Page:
7. Donna L
          Donna L March 10, 2014 at 7:17 pm |

          I am so entirely, utterly in favor of doing the same for adoption.

          I could be wrong, but I’m pretty sure I’ve read that studies show that the rate of “regret” for women who choose not to abort but carry to term, and then give their baby up for adoption, is considerably higher than the rate of abortion “regret.” (Of course, I’m not exactly sure how “regret” is defined in these studies — lifelong regret? An occasional pang?)

          And I agree with Ally that raising the topic at all reminds me a great deal of the way that people who are anti-trans and believe that trans-related surgeries constitute “self-mutilation” are always eager to publicize any example they find of someone who regretted surgery, and are always ready to exaggerate the frequency of such regret, to push their anti-trans agenda. I’m not suggesting that the truth should be hidden; to the contrary. It’s that their version of truth bears little or no resemblance to reality. Just as is the case for forced birthers, from everything I know.

        8. EG
          EG March 10, 2014 at 7:22 pm |

          I am quite serious. I find the dynamic whereby abortion is presented as a turning point of infinite anxiety and regret in pop culture, but adoption is presented as an uncomplicatedly joyful situation not only deeply inaccurate but also enraging.

        9. ldouglas
          ldouglas March 10, 2014 at 7:26 pm |

          but adoption is presented as an uncomplicatedly joyful situation not only deeply inaccurate but also enraging.

          Yes.

        10. Andie
          Andie March 10, 2014 at 9:20 pm |

          Re: regret. Whether we are speaking of abortion, adoption or the example of GRS down thread, there are varying degrees of regret as well. Regret can mean “I wish I hadn’t done that” but can also mean “I wish things had turned out more as I planned but I still did what was right for me”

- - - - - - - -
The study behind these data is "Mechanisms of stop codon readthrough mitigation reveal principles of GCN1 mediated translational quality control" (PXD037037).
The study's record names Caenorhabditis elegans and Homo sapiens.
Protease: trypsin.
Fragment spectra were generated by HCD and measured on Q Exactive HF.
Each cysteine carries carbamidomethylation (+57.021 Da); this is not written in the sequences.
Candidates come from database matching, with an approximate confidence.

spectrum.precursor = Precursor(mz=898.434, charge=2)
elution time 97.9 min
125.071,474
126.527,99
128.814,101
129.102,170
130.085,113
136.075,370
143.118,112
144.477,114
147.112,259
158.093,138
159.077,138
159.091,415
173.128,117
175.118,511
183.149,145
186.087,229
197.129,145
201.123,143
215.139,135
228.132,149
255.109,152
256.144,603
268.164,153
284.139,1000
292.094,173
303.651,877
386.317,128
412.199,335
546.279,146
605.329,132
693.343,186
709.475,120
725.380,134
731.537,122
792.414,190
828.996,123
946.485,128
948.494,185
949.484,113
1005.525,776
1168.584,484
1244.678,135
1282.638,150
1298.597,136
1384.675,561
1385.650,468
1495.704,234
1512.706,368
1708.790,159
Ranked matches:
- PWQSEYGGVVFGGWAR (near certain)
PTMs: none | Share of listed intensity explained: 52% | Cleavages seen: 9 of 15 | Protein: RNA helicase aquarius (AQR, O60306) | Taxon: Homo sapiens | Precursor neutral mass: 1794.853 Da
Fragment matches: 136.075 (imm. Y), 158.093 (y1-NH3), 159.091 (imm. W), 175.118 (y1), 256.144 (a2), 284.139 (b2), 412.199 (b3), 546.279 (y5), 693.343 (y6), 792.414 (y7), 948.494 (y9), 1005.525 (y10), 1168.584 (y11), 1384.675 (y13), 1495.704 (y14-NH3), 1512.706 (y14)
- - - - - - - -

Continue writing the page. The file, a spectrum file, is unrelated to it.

11. piny
          piny March 10, 2014 at 9:34 pm |

          Well, and on the subject of GRS – there is an additional parallel: “we must allow trans people in crisis to take emergency measures now, but in the glorious post-patriarchy future no one will need to transition.” This rhetoric defines transsexuality as a tragic consequence, and trans people as passive victims, and trans identity as abject. And it leaves intact the patriarchal sense of transition-related surgery as mutilation. Trans people are correct in pointing out that this framing is fundamentally transphobic, and that it doesn’t make it easier for trans people to access care.

        12. shfree
          shfree March 10, 2014 at 9:42 pm |

          Late term abortions are still safer than childbirth, they are just more dangerous than earlier term abortions. A fetus is still smaller than a full term baby, and abortion is a discrete medical procedure, whereas childbirth by nature is not. The fact that not everything is easily predicable and isn’t always happening in a tightly controlled environment, like a legal abortion, just inherently makes it riskier. (This is not to say that I believe that childbirth must be medicalized in order to assure a safe outcome. I firmly disagree with that as it is a natural process and abortion is not, it is a medical procedure.)

          Later term abortions only became riskier when non- medical professionals, i.e. legislators and Supreme Court justices felt that they should ban the safest of the late term abortions, the intact dilation and extraction. If the fetus is intact, the doctor is much less likely to miss tissue than if they would have to dismember the fetus inside the uterus to extract it.